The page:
The conference will give an account of modern developments in general relativity and in particular, there will be lectures on
• the recent discovery of gravitational waves at LIGO, the status of such future experiments and the theoretical calculation that underpin such effects,
• the roles of asymptotic symmetries in general relativity, such as the Bondi-Metzner-Sachs (BMS) group, and its applications that include the progress made towards understanding the information paradox for black holes,
• the status of the uniqueness theorems in four and higher dimensions, and the investigation of the classical stability of black holes,
• the quantum fluctuations in the early universe and their role in structure formation.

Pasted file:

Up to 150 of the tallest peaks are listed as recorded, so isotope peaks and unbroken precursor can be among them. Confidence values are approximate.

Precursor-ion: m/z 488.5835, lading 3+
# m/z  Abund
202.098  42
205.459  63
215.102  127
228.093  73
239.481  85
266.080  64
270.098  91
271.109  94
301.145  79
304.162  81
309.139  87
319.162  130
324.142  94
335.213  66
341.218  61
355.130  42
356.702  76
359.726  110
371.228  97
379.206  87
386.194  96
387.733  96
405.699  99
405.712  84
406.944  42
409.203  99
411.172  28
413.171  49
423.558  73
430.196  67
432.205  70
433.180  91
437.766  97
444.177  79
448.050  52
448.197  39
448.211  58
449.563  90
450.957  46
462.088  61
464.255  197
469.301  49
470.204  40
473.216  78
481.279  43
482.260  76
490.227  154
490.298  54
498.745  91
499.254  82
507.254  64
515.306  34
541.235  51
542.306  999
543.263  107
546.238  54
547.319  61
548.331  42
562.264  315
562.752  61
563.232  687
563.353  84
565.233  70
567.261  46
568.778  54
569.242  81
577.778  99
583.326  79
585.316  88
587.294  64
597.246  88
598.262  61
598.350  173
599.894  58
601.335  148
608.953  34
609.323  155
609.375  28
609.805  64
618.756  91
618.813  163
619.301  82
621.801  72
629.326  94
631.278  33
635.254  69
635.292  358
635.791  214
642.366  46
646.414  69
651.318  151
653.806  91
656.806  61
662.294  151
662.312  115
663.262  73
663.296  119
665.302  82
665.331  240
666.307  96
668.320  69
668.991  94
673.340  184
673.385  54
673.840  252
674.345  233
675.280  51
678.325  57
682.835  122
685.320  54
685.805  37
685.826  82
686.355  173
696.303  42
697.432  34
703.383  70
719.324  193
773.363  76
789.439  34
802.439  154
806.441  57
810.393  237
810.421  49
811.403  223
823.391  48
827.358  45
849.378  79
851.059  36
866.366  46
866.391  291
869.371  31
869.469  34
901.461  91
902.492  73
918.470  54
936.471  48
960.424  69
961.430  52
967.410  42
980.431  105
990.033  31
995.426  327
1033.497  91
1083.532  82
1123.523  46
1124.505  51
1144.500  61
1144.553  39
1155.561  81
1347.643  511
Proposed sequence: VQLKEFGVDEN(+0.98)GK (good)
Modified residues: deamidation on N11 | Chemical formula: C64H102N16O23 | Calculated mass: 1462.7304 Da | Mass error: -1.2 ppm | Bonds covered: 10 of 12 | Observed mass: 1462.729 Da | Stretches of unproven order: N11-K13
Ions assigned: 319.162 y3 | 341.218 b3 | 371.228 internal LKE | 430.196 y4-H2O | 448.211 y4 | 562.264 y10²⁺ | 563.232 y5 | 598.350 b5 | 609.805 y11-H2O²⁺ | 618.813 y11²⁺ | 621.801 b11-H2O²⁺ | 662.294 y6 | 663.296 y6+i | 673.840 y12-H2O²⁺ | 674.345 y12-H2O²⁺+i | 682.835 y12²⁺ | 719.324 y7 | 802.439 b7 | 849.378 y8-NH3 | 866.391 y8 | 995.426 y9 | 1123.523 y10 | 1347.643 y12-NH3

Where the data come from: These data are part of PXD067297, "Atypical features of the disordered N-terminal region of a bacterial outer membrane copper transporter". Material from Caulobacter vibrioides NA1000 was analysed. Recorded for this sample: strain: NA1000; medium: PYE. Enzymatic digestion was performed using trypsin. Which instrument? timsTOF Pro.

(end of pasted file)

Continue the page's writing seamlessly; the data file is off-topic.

As is very well known, general relativity was discovered by Einstein in 1915. However, apart from some important early developments, such as Einstein's work on gravitational waves, the discovery of the Schwarzschild black hole and the cosmological models, it went through a very long dormant period which ended around the mid 1950's. There was a lack of understanding of what were the observables in such a theory, and this even led to the widespread impression that it was not really a physically predictive theory at all. The modern very active subject that general relativity has become, can be traced back to the work of a small number of researchers and institutions. One of the most important centres was the general relativity group in the Department of Mathematics at King's College London, created by Bondi. Members of this group initiated many of the main themes of this conference, including Pirani's work on gravitational waves, which provides the theoretical foundation of the LIGO experiment, Bondi and Sachs's investigation of symmetries of asymptotically flat spacetimes, known as the BMS group, the formulation of Penrose diagrams, Robinson's work on the uniqueness theorem of black holes, and the study by Davies, Ford and others of quantum effects in curved spacetimes. The conference will also feature a number of talks to recall this period of research at King's.